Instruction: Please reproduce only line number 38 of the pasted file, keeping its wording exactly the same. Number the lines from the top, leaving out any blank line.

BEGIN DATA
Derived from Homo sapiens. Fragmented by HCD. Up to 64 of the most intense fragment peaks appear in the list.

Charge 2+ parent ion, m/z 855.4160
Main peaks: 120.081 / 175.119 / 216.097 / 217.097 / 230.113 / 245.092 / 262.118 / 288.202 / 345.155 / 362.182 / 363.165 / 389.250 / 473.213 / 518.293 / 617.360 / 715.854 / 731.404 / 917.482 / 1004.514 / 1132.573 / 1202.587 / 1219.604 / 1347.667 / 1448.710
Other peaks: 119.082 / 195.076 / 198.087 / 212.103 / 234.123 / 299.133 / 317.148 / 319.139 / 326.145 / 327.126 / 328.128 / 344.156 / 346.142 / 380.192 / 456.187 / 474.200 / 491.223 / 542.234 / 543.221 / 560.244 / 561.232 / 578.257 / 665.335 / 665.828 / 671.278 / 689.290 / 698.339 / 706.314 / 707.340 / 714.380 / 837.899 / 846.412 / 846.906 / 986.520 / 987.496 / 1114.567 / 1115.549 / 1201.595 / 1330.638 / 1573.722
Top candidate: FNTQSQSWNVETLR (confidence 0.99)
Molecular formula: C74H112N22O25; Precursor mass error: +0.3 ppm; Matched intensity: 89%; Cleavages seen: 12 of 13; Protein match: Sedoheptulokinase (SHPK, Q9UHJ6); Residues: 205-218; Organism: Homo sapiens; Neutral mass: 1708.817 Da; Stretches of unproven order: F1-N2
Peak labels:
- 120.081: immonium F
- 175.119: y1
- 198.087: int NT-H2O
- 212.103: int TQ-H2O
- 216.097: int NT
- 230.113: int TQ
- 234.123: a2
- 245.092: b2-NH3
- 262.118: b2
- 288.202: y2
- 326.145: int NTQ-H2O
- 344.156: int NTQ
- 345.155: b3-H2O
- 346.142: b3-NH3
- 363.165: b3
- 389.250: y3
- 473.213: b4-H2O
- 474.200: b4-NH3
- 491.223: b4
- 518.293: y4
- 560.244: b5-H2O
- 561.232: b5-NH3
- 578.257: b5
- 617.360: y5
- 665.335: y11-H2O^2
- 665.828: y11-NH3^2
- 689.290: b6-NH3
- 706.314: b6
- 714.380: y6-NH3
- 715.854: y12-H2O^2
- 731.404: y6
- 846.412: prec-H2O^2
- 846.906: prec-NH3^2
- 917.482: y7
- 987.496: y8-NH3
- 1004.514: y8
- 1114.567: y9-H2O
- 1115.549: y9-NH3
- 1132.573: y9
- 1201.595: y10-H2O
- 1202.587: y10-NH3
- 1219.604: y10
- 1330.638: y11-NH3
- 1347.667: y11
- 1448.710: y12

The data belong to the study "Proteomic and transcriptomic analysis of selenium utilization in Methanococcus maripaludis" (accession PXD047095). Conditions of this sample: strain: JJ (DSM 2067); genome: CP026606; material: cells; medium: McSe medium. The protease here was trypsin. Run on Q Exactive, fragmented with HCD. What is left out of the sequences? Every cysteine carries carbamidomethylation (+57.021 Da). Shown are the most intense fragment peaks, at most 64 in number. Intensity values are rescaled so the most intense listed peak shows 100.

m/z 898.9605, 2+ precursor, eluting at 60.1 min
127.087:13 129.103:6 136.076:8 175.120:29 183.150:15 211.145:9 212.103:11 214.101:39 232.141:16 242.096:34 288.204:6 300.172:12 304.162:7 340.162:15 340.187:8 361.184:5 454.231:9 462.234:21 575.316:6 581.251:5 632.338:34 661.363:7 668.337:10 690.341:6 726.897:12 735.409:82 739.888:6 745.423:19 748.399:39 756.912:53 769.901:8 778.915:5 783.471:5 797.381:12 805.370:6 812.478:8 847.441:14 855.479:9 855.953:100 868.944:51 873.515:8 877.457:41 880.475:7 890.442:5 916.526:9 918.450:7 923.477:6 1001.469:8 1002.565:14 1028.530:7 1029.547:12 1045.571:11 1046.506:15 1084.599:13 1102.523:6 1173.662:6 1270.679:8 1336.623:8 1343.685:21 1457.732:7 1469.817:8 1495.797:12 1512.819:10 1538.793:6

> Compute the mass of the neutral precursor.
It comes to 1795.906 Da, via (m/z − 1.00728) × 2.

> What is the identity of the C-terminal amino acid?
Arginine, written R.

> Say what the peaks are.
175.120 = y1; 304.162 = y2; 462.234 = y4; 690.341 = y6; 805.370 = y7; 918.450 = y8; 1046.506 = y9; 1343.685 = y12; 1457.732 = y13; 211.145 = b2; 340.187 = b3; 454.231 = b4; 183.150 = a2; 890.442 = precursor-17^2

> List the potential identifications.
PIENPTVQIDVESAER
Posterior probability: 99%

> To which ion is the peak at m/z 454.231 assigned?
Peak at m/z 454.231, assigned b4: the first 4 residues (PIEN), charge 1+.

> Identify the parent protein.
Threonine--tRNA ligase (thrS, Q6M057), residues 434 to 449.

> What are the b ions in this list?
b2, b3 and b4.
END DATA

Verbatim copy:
- 731.404: y6